Rep. Rosa DeLauro, an outspoken critic of federal oversight of food industries in response to outbreaks, is again calling for a single federal food safety agency.
DeLauro, D-Conn., spoke on the issue June 20 at a Congressional Food Safety Caucus briefing.
“Protecting our nation’s food supply from unsafe and contaminated food is an important, extensive, and at times complicated task,” DeLauro said in a news release. “Nearly a decade since we passed the Food Safety Modernization Act, our food supply is still plagued by large food outbreaks that cause foodborne illness.”
DeLauro named outbreaks in the past year related to romaine lettuce, ground beef and eggs.
She said the nation’s food safety system is “hopelessly fragmented and outdated,” and issued a document describing the need for a new approach in greater detail.
“I am proud to be reintroducing legislation with Senator Dick Durbin of Illinois to create a single, independent food safety agency,” DeLauro said. “Our bill ensures we have a single agency accountable for food safety, research, prevention, inspections, investigations, and labeling. We need a commonsense, 21st century way of ensuring food safety and a single food safety agency is it.”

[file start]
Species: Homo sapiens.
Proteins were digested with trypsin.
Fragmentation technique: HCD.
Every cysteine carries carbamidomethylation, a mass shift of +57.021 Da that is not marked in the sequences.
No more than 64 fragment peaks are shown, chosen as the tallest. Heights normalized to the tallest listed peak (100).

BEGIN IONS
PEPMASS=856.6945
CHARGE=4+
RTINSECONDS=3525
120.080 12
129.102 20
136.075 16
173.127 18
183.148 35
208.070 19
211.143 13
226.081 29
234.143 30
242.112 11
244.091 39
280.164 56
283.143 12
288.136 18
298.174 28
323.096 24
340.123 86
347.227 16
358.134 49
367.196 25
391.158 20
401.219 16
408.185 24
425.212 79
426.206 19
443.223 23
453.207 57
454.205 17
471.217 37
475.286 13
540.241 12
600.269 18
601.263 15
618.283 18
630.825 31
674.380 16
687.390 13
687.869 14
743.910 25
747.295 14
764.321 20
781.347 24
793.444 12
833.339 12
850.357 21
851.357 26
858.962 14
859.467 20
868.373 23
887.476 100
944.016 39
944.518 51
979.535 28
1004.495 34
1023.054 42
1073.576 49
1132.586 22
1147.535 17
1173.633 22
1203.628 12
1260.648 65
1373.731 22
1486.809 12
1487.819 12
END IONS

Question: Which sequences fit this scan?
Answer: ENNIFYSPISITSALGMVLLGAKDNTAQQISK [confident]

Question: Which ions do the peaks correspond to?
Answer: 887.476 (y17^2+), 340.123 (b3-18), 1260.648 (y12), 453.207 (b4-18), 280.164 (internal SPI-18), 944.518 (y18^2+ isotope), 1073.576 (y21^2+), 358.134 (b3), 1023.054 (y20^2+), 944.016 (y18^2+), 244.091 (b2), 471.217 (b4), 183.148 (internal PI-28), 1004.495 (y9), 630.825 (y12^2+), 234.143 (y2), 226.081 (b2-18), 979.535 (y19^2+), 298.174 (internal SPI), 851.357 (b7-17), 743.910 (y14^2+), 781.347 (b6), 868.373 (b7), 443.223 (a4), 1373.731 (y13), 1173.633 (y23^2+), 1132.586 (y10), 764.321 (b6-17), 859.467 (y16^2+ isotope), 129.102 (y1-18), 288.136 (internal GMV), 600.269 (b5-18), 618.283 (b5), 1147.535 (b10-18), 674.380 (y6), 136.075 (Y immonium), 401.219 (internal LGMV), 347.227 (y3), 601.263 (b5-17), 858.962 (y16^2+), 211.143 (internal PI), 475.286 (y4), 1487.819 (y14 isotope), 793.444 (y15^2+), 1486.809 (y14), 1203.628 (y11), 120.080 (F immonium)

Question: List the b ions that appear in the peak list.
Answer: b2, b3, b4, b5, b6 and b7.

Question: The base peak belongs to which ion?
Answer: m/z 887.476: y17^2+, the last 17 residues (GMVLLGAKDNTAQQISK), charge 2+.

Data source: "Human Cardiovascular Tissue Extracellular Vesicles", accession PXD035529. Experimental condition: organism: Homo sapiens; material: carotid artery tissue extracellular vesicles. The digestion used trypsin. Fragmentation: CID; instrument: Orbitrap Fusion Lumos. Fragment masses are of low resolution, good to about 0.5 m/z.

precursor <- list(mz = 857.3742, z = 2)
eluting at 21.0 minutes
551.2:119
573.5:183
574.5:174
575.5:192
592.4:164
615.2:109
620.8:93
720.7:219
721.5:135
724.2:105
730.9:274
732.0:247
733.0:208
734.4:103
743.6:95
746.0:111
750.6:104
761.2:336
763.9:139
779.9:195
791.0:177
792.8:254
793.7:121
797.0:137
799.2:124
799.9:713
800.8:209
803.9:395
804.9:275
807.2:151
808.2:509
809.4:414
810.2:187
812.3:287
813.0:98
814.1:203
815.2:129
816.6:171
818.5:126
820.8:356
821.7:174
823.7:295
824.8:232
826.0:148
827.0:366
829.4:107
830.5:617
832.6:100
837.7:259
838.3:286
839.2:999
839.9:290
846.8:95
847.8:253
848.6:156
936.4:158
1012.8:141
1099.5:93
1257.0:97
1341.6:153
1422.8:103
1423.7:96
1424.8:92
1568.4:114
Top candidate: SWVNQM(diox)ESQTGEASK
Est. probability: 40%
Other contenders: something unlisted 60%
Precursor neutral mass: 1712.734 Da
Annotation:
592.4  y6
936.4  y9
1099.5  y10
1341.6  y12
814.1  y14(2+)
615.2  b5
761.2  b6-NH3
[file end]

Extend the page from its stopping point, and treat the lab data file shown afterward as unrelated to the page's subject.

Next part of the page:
The U.S. Department of Agriculture and Food and Drug Administration are the two main agencies with food safety oversight, with FDA tasked with produce safety under the FSMA, and the USDA’s Food Safety and Inspection Service covering meat products.
Representatives from the Center for Science in the Public Interest and the Consumer Federation of America also appeared at the event.
The quest for a single food safety agency is not new.
Last year, the Trump administration also proposed a unified food safety agency within the USDA called the Federal Food Safety Agency.
The U.S. Government Accountability Office has recommended that federal government consolidate food safety functions in a single agency for more than 40 years, but proposals to make the idea a reality have never gained traction.